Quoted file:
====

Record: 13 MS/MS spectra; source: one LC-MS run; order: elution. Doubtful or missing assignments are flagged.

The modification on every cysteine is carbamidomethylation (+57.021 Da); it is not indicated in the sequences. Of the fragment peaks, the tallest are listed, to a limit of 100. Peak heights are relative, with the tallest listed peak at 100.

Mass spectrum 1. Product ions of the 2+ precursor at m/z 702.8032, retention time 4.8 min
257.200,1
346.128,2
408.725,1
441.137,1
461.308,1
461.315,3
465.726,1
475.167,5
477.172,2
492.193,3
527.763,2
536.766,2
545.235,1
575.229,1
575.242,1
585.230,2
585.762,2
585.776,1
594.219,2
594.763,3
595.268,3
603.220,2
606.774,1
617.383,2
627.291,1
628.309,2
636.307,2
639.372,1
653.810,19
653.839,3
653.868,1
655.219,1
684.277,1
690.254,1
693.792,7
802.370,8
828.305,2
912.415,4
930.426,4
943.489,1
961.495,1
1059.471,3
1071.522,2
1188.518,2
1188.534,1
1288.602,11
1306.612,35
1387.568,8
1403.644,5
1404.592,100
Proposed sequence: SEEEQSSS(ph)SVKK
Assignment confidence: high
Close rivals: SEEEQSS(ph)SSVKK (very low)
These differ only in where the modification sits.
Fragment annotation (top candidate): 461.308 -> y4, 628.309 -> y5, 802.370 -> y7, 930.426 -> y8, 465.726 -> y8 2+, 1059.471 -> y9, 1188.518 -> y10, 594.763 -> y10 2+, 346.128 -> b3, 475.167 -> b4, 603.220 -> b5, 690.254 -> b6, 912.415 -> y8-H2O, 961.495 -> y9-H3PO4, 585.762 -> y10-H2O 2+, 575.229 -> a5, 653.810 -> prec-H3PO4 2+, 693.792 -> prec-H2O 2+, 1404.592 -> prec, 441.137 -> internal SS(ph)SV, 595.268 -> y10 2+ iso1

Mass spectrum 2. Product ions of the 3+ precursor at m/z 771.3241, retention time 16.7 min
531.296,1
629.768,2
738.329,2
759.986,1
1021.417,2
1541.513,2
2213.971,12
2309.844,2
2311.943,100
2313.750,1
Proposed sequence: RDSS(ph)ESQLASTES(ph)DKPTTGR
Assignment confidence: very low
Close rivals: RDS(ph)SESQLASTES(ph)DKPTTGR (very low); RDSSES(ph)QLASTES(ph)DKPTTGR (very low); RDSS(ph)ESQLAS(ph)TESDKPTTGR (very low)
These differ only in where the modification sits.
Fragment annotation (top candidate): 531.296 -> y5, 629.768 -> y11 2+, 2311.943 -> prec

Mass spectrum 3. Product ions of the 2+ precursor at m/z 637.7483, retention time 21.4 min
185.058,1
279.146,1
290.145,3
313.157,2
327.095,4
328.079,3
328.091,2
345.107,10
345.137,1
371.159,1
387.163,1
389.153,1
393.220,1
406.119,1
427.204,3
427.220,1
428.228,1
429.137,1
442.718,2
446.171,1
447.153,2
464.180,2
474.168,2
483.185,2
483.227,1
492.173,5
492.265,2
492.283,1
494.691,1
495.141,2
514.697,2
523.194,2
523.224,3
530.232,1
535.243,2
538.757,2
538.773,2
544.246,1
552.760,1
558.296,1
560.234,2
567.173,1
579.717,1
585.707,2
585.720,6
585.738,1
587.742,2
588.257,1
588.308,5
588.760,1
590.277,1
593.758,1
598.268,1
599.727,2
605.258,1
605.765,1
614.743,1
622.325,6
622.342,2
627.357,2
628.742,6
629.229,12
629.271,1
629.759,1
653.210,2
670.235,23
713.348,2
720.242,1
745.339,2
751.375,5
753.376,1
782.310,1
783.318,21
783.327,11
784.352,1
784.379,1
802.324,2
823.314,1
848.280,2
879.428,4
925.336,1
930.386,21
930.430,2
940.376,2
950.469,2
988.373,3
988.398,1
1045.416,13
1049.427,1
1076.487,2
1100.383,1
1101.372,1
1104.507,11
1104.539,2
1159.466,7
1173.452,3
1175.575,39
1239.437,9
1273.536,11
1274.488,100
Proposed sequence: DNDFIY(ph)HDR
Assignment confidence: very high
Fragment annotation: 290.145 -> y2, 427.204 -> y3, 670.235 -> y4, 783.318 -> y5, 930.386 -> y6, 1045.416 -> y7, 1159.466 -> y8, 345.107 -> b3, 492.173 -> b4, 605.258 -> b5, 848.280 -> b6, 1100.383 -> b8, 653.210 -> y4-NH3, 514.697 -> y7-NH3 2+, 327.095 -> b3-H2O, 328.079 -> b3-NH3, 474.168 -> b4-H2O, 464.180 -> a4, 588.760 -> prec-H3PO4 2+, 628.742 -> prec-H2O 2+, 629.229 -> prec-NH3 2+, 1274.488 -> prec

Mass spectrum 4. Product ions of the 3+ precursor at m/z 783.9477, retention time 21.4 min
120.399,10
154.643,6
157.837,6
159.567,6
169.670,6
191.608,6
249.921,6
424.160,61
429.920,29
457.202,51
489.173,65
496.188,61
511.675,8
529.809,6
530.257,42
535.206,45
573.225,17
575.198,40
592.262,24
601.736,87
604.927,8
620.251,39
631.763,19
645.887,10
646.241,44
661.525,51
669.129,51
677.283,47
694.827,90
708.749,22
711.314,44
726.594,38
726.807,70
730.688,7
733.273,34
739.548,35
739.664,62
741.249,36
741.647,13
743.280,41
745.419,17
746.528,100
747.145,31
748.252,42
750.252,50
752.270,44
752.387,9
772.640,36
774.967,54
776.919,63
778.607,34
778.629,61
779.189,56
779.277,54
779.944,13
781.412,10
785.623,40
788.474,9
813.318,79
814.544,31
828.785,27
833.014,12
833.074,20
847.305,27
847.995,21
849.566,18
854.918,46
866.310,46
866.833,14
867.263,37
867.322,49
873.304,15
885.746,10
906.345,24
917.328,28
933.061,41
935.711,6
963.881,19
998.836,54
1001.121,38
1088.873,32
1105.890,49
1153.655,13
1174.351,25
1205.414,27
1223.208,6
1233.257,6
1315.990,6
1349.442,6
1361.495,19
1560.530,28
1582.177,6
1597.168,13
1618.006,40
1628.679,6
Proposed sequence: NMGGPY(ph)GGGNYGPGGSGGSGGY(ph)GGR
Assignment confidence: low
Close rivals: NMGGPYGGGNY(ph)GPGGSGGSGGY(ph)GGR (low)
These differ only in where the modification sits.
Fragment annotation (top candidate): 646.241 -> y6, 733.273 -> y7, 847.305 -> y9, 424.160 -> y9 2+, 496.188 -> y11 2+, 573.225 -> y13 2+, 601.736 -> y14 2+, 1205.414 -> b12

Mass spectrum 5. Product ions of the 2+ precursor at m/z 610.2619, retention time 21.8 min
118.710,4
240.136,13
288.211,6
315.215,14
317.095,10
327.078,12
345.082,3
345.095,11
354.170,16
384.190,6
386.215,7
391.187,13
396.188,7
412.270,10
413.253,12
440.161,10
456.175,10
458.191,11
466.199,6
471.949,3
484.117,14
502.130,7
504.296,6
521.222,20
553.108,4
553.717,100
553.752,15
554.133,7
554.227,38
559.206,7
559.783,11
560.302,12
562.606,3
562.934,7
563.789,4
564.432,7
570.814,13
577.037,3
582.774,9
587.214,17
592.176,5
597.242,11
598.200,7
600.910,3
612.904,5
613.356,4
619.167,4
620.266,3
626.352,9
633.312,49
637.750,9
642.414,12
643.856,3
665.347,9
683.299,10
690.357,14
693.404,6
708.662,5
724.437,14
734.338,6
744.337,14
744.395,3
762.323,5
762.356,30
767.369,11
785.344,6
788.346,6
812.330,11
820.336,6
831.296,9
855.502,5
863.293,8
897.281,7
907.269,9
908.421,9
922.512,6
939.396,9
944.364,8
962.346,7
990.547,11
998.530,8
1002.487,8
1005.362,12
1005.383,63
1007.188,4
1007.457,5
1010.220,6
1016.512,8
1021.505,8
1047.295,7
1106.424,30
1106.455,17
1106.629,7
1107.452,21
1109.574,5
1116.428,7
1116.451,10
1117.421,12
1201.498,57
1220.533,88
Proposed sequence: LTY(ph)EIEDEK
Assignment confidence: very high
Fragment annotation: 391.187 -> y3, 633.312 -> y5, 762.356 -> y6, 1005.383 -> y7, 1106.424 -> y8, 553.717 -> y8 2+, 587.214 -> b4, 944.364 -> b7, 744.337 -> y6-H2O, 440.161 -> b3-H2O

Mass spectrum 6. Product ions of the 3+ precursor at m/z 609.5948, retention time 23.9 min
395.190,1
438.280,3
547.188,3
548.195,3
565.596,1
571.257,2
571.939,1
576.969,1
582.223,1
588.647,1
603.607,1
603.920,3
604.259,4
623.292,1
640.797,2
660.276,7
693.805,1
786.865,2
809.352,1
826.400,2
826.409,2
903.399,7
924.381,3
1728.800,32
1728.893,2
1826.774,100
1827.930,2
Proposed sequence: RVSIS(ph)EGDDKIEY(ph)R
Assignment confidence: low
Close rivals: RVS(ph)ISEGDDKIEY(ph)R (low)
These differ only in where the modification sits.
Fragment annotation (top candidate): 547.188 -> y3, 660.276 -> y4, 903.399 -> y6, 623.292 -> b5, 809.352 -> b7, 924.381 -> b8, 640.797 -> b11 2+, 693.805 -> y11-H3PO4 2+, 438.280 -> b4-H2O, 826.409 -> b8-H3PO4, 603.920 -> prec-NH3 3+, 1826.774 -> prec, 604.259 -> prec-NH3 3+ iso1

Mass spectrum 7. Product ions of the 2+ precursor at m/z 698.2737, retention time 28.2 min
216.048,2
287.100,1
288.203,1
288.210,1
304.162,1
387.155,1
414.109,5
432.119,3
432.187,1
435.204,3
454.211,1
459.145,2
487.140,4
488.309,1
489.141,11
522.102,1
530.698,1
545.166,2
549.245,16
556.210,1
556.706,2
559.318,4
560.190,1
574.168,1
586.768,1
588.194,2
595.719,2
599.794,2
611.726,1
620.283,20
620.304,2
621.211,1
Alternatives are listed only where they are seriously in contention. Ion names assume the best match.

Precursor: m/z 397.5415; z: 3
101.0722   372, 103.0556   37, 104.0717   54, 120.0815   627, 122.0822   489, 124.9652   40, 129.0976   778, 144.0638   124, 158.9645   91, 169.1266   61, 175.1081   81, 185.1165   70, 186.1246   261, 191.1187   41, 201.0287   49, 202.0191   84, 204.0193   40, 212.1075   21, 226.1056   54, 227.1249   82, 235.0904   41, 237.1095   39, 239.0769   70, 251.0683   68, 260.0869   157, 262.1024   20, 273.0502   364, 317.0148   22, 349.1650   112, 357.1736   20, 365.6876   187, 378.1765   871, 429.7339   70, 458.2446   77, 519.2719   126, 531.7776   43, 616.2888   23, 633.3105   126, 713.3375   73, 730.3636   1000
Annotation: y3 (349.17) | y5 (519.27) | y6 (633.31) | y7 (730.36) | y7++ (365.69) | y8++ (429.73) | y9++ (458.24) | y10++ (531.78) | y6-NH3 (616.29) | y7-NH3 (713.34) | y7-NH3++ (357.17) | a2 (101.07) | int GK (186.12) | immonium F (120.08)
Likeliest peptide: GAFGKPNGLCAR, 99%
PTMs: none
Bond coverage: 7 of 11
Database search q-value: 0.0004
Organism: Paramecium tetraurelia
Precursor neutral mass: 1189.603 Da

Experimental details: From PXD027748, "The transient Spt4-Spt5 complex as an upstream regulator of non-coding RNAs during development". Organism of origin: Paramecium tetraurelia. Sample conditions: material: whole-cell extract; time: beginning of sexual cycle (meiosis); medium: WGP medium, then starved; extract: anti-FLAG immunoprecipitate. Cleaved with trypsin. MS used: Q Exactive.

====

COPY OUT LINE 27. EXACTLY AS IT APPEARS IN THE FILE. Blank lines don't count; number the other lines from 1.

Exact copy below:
617.383,2